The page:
Anyway, to summarize, I feel that if there is any chance to buy land HERE, that it can change the financial future of our family - like a chance to buy land in Kowloon 25 years ago.
Thursday, after early release at work, I went over to Madison Ave in midtown to have my highlights done. I wanted to have a fresh look before my trip. I got an amazing job - the sun kissed, blonde hair that are done in a way you cannot even tell. Shining streaks look like a natural golden variation in color. (I also need to get a haircut and mani-pedi before I leave - They don't really know how to work with blonde hair in China as it has different texture and volume, so even though it is cheaper there, I'm better off doing it here).
My husband was taking our son on a boat ride from one of the piers, so while waiting for them I walked over to the food hall in the basement of Plaza Hotel to have a slice of a Lady M crepe cake. They had a new flavor for July - coconut. Love it! well worth $8.
I waited for them in midtown, and we met afterwards for dinner and drinks. The set of serviches was really good, drinks so-so but expensive, and ribs eh. Overall, not worth the $134 bill, but no way of knowing it before trying. It was not bad though, just not worth it to me. But it was a nice evening out. And when we were coming home in traffic, listening to the music, and me and my son "dancing" in our seats, I felt very happy with our lives.
Friday we went food shopping (somehow $295) and liquor shopping $189. I keep telling myself that this should keep us set for a while.
Than I went for a run in the evening. I was running through the forest and saw an iPhone on the ground. I picked it up, and opened it. It was not locked, and the first thing I saw was a video of a dog, and I slides back to see few photos. They were of a woman and a dog I passed on the trail about 10 minutes before. So I thought that I may catch them and ran back. It took about an extra mile to find them, and I caught a glimpse of the dog eventually, but could not find them. I realized they might have exited the forest, and ran up to the road and saw a glimpse of someone turning on the path towards the building. I found them and returned the phone. The woman did not even realize she lost it. I think chances are, if I did not find it, she would never get it back. It was black, hard to see on the forest floor, the sun was setting, and it was raining on and off all day.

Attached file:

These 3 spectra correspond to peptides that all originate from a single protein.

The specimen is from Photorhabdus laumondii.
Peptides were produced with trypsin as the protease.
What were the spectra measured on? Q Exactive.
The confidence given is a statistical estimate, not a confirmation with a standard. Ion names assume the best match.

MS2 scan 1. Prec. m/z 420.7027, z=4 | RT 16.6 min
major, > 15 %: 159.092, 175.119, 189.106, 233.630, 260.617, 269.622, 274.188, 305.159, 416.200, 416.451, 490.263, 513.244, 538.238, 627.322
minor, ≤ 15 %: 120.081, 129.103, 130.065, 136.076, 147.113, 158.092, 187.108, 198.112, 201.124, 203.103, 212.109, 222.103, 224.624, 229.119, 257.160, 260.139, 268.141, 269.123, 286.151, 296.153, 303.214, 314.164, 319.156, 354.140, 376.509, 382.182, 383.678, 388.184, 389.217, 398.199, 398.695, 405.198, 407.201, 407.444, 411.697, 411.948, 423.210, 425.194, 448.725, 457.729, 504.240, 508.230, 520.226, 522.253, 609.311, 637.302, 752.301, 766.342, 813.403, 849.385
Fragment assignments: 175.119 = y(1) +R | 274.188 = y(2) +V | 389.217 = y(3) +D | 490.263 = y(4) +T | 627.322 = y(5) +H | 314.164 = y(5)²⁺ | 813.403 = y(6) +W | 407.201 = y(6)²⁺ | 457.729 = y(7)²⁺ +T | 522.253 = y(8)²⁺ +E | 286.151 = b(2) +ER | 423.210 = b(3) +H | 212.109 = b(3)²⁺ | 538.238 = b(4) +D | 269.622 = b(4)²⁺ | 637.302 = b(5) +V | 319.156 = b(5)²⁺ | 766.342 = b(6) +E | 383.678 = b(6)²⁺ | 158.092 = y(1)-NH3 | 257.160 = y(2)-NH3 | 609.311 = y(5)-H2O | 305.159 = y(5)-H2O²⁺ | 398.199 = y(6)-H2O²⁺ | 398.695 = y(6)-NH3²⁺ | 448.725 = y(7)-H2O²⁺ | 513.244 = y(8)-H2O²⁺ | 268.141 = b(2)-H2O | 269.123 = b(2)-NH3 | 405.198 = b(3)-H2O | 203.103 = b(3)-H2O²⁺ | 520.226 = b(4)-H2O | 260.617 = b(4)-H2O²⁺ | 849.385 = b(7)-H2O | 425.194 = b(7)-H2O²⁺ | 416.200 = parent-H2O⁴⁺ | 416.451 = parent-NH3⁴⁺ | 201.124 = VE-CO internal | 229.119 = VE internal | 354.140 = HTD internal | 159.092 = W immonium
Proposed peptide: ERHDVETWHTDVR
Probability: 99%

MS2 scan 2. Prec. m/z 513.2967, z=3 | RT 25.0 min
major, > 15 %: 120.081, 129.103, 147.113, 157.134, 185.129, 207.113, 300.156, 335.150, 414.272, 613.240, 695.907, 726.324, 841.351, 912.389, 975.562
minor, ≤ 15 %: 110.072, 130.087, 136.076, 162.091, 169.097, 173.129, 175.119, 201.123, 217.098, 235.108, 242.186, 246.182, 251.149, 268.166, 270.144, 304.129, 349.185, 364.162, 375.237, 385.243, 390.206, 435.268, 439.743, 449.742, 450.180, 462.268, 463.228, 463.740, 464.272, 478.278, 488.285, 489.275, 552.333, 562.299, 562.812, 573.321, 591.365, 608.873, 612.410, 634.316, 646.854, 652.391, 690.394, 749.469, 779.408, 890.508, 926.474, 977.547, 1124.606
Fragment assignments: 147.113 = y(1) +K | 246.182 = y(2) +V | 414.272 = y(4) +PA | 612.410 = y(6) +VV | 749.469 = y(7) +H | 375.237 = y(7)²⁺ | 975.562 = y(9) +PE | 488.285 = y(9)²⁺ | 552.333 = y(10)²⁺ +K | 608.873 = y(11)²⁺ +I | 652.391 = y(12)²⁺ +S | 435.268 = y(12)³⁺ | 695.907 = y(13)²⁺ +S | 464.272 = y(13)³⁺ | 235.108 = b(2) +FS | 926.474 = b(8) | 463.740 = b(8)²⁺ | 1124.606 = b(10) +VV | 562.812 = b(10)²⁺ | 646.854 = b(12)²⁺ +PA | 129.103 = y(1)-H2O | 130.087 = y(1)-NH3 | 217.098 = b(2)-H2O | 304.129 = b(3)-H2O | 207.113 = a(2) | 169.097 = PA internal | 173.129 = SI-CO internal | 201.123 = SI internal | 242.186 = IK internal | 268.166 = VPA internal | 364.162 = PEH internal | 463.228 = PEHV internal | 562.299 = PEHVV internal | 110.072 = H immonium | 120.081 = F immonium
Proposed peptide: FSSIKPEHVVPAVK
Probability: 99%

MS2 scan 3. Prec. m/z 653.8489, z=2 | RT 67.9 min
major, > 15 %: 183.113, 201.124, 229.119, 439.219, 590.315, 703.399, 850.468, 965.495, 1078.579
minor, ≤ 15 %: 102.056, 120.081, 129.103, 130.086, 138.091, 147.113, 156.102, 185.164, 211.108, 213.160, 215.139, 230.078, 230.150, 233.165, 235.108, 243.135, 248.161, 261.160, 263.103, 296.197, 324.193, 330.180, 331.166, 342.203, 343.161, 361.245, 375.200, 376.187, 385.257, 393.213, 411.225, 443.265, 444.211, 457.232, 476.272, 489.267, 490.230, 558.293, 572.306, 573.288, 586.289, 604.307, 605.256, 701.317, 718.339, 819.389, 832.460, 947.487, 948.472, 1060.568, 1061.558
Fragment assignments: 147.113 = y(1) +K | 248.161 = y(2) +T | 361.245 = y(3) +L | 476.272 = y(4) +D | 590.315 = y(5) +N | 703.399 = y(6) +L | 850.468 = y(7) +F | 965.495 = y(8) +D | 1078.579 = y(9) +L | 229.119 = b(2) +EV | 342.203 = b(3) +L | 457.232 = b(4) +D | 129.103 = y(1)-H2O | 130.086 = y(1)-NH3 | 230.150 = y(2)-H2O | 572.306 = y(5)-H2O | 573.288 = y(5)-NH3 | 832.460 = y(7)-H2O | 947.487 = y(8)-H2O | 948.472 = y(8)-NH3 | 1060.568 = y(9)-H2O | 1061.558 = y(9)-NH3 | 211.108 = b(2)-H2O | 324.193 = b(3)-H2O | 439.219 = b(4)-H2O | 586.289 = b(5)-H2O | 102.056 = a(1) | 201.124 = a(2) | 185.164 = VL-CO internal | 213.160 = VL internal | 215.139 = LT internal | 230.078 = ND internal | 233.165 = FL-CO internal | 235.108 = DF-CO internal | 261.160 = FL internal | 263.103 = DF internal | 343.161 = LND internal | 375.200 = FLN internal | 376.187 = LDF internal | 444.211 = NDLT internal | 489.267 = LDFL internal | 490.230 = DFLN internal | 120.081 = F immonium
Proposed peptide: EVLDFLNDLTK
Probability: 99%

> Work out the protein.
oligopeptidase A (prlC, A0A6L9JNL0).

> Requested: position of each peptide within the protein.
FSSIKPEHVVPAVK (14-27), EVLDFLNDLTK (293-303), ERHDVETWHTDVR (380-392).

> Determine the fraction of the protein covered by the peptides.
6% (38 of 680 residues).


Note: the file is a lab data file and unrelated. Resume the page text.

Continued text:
I know how sucky it is to lose an iPhone, so I'm glad my running saved someone from it.
This morning DH got our son and took him to a nice park where they ran art projects for kids every weekend. FREE. They also have a nice cafe with fresh, healthy, well priced food and they had lunch there as well. I am home, typing this after sleeping in.
Maybe we will go to the pool later. So a routine weekend so far. I'll insert pictures later if I have time.
Housing is cheaper. Prices are cheaper. You can buy a house outright and be a king of the hill.
Is there anything wrong with this suggestion?
Why does it not appeal to everybody and specifically, to your family? If you do not want to quit your job and move there away from your family and friends, into a completely unappealing for you lifestyle, than your standards are too high and you are not flexible enough.
Imagine getting this advice over and over and over again, that you are choosing to have all your financial concerns by wanting to stay where you live.
That is how I feel when people suggest that the answer to my housing aspirations is to move out of NYC.
I'm not dreaming of a house somewhere. I want one where I live. There is a difference. I know people think they are well meaning when they suggest it, but that'be because they hear the word NYC, that's their immediate reaction.
They are not applying the same considerations as they would to a suggestion to move from where they live to a far away cheaper place with less career options, less food options, less access to every service imaginable, including medical care, and where your extended family would not be in your and your child's life.
What we are all doing here is keeping focused on our finances. To what degree does it help our general feeling of happiness?
On one hand, it helps us feel more secure and in control, and that's a good thing.
But, it is also driving us to want more? It can be a good thing, but to what degree? Does wanting to do a little bit better carry an implication that where we now, is not good enough?
I know we are doing fine (covering our bills and saving 15-20% of our salary for retirement).
We are getting good returns on our investments. But it makes me anxious to do better.
I know it is not rational. Perhaps it is wanting a house, with a small back yard. In New York City. That is a tall order.
It is really hard to measure your progress objectively when you are surrounded by rich people and wealth is everywhere. Running through my residential Bronx neighborhood, past little houses in a green area (1.4-2.5 million average price, with some a lot more, but nothing under a million), one kind of dreams of having that green yard and a village feel. Most of them are not mansions(those are 6-9 mil and up), they are typically 1,100-1800sf, but they are houses on land, where you, not the co-op board, have control.
Am I robbing myself from being truly happy? I mean we are secure, we contribute to retirement, and I have a wonderful child and husband, and am I expanding too much mental energy on this? Life is short, and is this focus something that takes away from other areas and makes one feel a little less satisfied?
Are my desires unreasonable?
I was watching a video of a little boy who lost his mom and dad sing a song about mom, and I was crying. And it made me feel how silly it is to be so focused on saving another $100, in the grand scheme of things...
I don't know, I'm feeling a bit conflicted on how focused we should really be on acquiring more.
Is it a mindset that our society has - to strive to have more, and does it give a proportionate return in happiness?